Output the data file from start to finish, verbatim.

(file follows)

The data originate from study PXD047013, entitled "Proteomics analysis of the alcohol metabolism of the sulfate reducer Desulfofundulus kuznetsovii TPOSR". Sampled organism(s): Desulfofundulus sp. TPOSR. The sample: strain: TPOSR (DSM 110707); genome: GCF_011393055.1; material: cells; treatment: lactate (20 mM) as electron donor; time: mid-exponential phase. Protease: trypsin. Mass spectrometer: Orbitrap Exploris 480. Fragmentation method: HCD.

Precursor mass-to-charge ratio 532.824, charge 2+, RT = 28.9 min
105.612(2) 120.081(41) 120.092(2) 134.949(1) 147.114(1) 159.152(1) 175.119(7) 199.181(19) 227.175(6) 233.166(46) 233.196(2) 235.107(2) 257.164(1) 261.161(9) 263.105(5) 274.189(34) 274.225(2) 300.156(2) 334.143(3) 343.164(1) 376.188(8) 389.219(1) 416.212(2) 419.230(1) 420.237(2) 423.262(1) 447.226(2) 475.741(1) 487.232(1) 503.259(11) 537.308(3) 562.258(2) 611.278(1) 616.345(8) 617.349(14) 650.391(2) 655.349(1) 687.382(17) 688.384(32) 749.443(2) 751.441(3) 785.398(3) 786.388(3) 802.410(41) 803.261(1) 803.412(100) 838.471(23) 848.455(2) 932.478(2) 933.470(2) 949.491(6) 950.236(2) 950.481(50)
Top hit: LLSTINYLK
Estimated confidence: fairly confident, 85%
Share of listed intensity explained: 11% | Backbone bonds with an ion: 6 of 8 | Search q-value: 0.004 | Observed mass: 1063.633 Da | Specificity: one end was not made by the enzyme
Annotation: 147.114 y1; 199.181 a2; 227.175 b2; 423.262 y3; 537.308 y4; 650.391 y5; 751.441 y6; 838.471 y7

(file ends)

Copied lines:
The data originate from study PXD047013, entitled "Proteomics analysis of the alcohol metabolism of the sulfate reducer Desulfofundulus kuznetsovii TPOSR". Sampled organism(s): Desulfofundulus sp. TPOSR. The sample: strain: TPOSR (DSM 110707); genome: GCF_011393055.1; material: cells; treatment: lactate (20 mM) as electron donor; time: mid-exponential phase. Protease: trypsin. Mass spectrometer: Orbitrap Exploris 480. Fragmentation method: HCD.

Precursor mass-to-charge ratio 532.824, charge 2+, RT = 28.9 min
105.612(2) 120.081(41) 120.092(2) 134.949(1) 147.114(1) 159.152(1) 175.119(7) 199.181(19) 227.175(6) 233.166(46) 233.196(2) 235.107(2) 257.164(1) 261.161(9) 263.105(5) 274.189(34) 274.225(2) 300.156(2) 334.143(3) 343.164(1) 376.188(8) 389.219(1) 416.212(2) 419.230(1) 420.237(2) 423.262(1) 447.226(2) 475.741(1) 487.232(1) 503.259(11) 537.308(3) 562.258(2) 611.278(1) 616.345(8) 617.349(14) 650.391(2) 655.349(1) 687.382(17) 688.384(32) 749.443(2) 751.441(3) 785.398(3) 786.388(3) 802.410(41) 803.261(1) 803.412(100) 838.471(23) 848.455(2) 932.478(2) 933.470(2) 949.491(6) 950.236(2) 950.481(50)
Top hit: LLSTINYLK
Estimated confidence: fairly confident, 85%
Share of listed intensity explained: 11% | Backbone bonds with an ion: 6 of 8 | Search q-value: 0.004 | Observed mass: 1063.633 Da | Specificity: one end was not made by the enzyme
Annotation: 147.114 y1; 199.181 a2; 227.175 b2; 423.262 y3; 537.308 y4; 650.391 y5; 751.441 y6; 838.471 y7